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This is a guest post by Ramit Sethi of iwillteachyoutoberich.com. His book, "I Will Teach You To Be Rich," comes out next week on March 23rd.
One of the problems with starting a new business is that you have an infinite number of choices for ways to start earning money. For the last few weeks, I've been working with someone named "Nicole," a freelance writer who offered to help me interview some of my readers and collect money stories for my blog. She offered to work for me in exchange for advice on building her freelance business. Last week, we had our first "advice" call, and it was fascinating. She asked:
- How come I'm not earning enough money?
- How do I get paying clients that stick with me?
- Time management: "I'm not very focused or targeted in my self-promotion...what should I do?"
Our conversation was a great example of the troubles that many entrepreneurs face when starting their businesses, so I thought I'd share some simple techniques that Nicole and I came up with to focus her on earning more money.
First, the back story: Nicole had emailed me a few weeks earlier, offering to do research and freelance writing for me in exchange for advice and possibly paid work. I skeptically checked out her site (because most people who say they're writers actually write like 3 year-olds), but I was immediately impressed: She'd published articles in multiple magazines, and on her blog, she wrote about looking for more freelance work.
She has done a great job doing research for me, but for her own business, she hasn't made much progress. On our call, I asked her a few questions:
- What's your goal? Her first answers were wishy-washy: "I want to have a consistent client base" and "I want to write interesting articles," which are totally pointless and non-measurable goals. After I pressed her, she got specific: "I want at least two clients paying me $500 each month by June." Perfect.
- What are you doing to hit that goal -- where do you spend your time? This is where it got really interesting. She was doing the following: Updating her blog, adding content to her web site, attending networking events, working with me (and a couple other people), and reading blogs to learn about the business.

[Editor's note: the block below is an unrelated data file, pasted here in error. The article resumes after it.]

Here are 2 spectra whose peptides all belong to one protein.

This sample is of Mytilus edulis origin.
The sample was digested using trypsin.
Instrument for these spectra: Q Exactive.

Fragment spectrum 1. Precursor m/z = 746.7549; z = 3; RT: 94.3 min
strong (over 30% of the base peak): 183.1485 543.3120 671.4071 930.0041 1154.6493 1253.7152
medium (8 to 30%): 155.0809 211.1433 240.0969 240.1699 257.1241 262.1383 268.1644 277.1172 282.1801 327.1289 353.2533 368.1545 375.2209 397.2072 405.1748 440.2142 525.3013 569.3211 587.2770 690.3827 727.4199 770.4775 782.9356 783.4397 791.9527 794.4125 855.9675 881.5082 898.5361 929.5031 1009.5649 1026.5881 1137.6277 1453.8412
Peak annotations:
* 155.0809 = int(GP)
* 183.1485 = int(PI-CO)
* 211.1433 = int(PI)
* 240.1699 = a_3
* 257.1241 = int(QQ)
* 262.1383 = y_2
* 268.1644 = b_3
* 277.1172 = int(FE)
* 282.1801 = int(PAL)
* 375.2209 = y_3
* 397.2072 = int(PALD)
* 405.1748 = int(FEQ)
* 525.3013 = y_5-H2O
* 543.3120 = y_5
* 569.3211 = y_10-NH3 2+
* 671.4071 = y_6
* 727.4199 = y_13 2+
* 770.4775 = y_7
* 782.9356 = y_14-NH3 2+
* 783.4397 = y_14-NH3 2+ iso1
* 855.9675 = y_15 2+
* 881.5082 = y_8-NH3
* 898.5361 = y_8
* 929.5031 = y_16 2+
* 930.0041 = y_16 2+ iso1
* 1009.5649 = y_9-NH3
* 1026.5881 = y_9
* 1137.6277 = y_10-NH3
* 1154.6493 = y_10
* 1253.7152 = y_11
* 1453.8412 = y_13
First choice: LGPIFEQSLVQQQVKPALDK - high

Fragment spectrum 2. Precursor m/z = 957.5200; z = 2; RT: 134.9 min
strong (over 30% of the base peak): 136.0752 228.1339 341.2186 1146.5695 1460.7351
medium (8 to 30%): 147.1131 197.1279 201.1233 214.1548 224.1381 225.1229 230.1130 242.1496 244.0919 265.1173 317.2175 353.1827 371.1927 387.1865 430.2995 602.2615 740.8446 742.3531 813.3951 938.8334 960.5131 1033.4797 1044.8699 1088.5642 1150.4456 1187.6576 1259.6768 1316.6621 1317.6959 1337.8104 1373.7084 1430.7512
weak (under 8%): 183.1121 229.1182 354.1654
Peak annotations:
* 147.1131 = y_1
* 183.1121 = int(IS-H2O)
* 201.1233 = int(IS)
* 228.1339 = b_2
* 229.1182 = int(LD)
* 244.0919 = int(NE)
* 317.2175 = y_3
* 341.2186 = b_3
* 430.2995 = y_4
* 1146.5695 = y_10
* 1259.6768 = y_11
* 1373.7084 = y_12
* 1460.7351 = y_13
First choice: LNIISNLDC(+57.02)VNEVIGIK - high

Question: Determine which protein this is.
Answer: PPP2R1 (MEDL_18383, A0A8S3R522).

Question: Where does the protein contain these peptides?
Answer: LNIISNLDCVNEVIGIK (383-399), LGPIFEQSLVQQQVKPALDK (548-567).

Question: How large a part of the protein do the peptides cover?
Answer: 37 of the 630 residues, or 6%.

Stop wasting time!
Immediately I could tell that at least 60% of her time was being completely wasted. "In my experience," I told her, "freelancers try to do 50 things, and they end up doing a 5% job on each of them." She paused. "That's exactly what I've been doing." It's much better to pick the 1-2 most important tactics and focus on them. Let's examine each of these in turn:
Updating her blog: Why? What's the point? How does this help her get to her goals when her blog has less than 1,000 readers/month? Has she ever gotten a client from her blog? No? Skip it.
Adding content to her web site: Nobody cares. Her website is already great: When I got her email, I clicked over, read 2 articles for 30 seconds, and decided she was a great writer. Adding more content is overkill. Once it's good enough, move on.
Attending networking events: These make me want to kill myself. "Networking events" are popular with entrepreneurs (especially non-tech entrepreneurs who aren't afraid of meeting people in person), but you have to think about the odds: You spend 5 hours (travel time, scheduling, attendance, etc) to meet -- what? -- 15 people? You give them your business card, you'll get in touch with maybe 2, and probably neither of them will end up being a paid client. Tough to hear, but true, and Nicole agreed that her last few "networking" events had not gone well. Imagine how many well-targeted emails you could send in 5 hours.